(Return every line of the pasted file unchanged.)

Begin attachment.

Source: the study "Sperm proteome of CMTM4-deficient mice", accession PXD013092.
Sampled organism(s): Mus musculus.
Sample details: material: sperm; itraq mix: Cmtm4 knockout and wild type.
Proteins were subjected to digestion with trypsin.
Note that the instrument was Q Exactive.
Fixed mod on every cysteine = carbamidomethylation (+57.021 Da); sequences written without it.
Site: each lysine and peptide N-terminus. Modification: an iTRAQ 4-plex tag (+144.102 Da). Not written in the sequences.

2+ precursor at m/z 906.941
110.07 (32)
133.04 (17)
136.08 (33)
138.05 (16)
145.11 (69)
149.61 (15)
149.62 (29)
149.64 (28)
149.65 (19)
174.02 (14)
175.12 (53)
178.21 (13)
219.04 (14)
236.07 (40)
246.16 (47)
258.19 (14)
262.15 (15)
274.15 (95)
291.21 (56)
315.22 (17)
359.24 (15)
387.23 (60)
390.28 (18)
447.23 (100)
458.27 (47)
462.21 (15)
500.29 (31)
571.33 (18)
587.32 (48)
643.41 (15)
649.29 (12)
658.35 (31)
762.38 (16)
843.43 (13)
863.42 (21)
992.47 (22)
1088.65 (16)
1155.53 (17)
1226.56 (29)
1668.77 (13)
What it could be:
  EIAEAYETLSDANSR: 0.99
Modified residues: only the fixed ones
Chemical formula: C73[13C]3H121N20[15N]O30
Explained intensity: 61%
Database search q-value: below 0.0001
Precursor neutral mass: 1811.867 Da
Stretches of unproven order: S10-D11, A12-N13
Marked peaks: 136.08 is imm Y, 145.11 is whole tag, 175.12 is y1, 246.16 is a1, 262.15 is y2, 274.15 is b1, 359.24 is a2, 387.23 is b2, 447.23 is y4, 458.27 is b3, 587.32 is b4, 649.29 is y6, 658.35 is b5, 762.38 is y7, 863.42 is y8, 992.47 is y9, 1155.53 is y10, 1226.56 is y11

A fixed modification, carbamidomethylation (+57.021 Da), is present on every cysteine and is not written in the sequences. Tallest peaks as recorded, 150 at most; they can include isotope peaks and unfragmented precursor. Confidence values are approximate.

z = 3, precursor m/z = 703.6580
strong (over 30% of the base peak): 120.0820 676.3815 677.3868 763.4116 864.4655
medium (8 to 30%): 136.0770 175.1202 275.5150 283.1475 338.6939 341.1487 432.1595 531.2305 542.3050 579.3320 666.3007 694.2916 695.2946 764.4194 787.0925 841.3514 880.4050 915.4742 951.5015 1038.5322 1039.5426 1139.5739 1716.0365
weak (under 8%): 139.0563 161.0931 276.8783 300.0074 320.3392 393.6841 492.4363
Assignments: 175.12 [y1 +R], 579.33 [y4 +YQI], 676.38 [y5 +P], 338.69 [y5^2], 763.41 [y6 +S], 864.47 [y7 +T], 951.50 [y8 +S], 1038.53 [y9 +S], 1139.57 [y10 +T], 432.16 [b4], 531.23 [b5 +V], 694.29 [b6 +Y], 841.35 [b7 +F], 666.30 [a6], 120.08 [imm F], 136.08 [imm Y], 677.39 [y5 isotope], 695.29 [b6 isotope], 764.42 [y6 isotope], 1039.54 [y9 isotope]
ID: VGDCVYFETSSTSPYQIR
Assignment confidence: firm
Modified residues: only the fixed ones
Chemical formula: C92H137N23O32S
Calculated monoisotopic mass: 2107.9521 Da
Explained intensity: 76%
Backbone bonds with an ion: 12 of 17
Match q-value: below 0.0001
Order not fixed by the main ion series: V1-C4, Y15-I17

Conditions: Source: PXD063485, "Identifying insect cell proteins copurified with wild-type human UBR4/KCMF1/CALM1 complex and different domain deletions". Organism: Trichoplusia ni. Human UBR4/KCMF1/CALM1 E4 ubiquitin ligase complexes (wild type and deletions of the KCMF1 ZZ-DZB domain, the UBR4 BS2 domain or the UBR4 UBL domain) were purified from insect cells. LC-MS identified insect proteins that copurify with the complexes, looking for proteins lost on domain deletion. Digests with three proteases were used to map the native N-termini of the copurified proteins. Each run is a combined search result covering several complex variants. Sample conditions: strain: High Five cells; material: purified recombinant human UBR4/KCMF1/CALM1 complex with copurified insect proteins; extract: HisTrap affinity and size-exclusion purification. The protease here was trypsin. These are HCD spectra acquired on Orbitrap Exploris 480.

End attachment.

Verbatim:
Source: the study "Sperm proteome of CMTM4-deficient mice", accession PXD013092.
Sampled organism(s): Mus musculus.
Sample details: material: sperm; itraq mix: Cmtm4 knockout and wild type.
Proteins were subjected to digestion with trypsin.
Note that the instrument was Q Exactive.
Fixed mod on every cysteine = carbamidomethylation (+57.021 Da); sequences written without it.
Site: each lysine and peptide N-terminus. Modification: an iTRAQ 4-plex tag (+144.102 Da). Not written in the sequences.

2+ precursor at m/z 906.941
110.07 (32)
133.04 (17)
136.08 (33)
138.05 (16)
145.11 (69)
149.61 (15)
149.62 (29)
149.64 (28)
149.65 (19)
174.02 (14)
175.12 (53)
178.21 (13)
219.04 (14)
236.07 (40)
246.16 (47)
258.19 (14)
262.15 (15)
274.15 (95)
291.21 (56)
315.22 (17)
359.24 (15)
387.23 (60)
390.28 (18)
447.23 (100)
458.27 (47)
462.21 (15)
500.29 (31)
571.33 (18)
587.32 (48)
643.41 (15)
649.29 (12)
658.35 (31)
762.38 (16)
843.43 (13)
863.42 (21)
992.47 (22)
1088.65 (16)
1155.53 (17)
1226.56 (29)
1668.77 (13)
What it could be:
  EIAEAYETLSDANSR: 0.99
Modified residues: only the fixed ones
Chemical formula: C73[13C]3H121N20[15N]O30
Explained intensity: 61%
Database search q-value: below 0.0001
Precursor neutral mass: 1811.867 Da
Stretches of unproven order: S10-D11, A12-N13
Marked peaks: 136.08 is imm Y, 145.11 is whole tag, 175.12 is y1, 246.16 is a1, 262.15 is y2, 274.15 is b1, 359.24 is a2, 387.23 is b2, 447.23 is y4, 458.27 is b3, 587.32 is b4, 649.29 is y6, 658.35 is b5, 762.38 is y7, 863.42 is y8, 992.47 is y9, 1155.53 is y10, 1226.56 is y11

A fixed modification, carbamidomethylation (+57.021 Da), is present on every cysteine and is not written in the sequences. Tallest peaks as recorded, 150 at most; they can include isotope peaks and unfragmented precursor. Confidence values are approximate.

z = 3, precursor m/z = 703.6580
strong (over 30% of the base peak): 120.0820 676.3815 677.3868 763.4116 864.4655
medium (8 to 30%): 136.0770 175.1202 275.5150 283.1475 338.6939 341.1487 432.1595 531.2305 542.3050 579.3320 666.3007 694.2916 695.2946 764.4194 787.0925 841.3514 880.4050 915.4742 951.5015 1038.5322 1039.5426 1139.5739 1716.0365
weak (under 8%): 139.0563 161.0931 276.8783 300.0074 320.3392 393.6841 492.4363
Assignments: 175.12 [y1 +R], 579.33 [y4 +YQI], 676.38 [y5 +P], 338.69 [y5^2], 763.41 [y6 +S], 864.47 [y7 +T], 951.50 [y8 +S], 1038.53 [y9 +S], 1139.57 [y10 +T], 432.16 [b4], 531.23 [b5 +V], 694.29 [b6 +Y], 841.35 [b7 +F], 666.30 [a6], 120.08 [imm F], 136.08 [imm Y], 677.39 [y5 isotope], 695.29 [b6 isotope], 764.42 [y6 isotope], 1039.54 [y9 isotope]
ID: VGDCVYFETSSTSPYQIR
Assignment confidence: firm
Modified residues: only the fixed ones
Chemical formula: C92H137N23O32S
Calculated monoisotopic mass: 2107.9521 Da
Explained intensity: 76%
Backbone bonds with an ion: 12 of 17
Match q-value: below 0.0001
Order not fixed by the main ion series: V1-C4, Y15-I17

Conditions: Source: PXD063485, "Identifying insect cell proteins copurified with wild-type human UBR4/KCMF1/CALM1 complex and different domain deletions". Organism: Trichoplusia ni. Human UBR4/KCMF1/CALM1 E4 ubiquitin ligase complexes (wild type and deletions of the KCMF1 ZZ-DZB domain, the UBR4 BS2 domain or the UBR4 UBL domain) were purified from insect cells. LC-MS identified insect proteins that copurify with the complexes, looking for proteins lost on domain deletion. Digests with three proteases were used to map the native N-termini of the copurified proteins. Each run is a combined search result covering several complex variants. Sample conditions: strain: High Five cells; material: purified recombinant human UBR4/KCMF1/CALM1 complex with copurified insect proteins; extract: HisTrap affinity and size-exclusion purification. The protease here was trypsin. These are HCD spectra acquired on Orbitrap Exploris 480.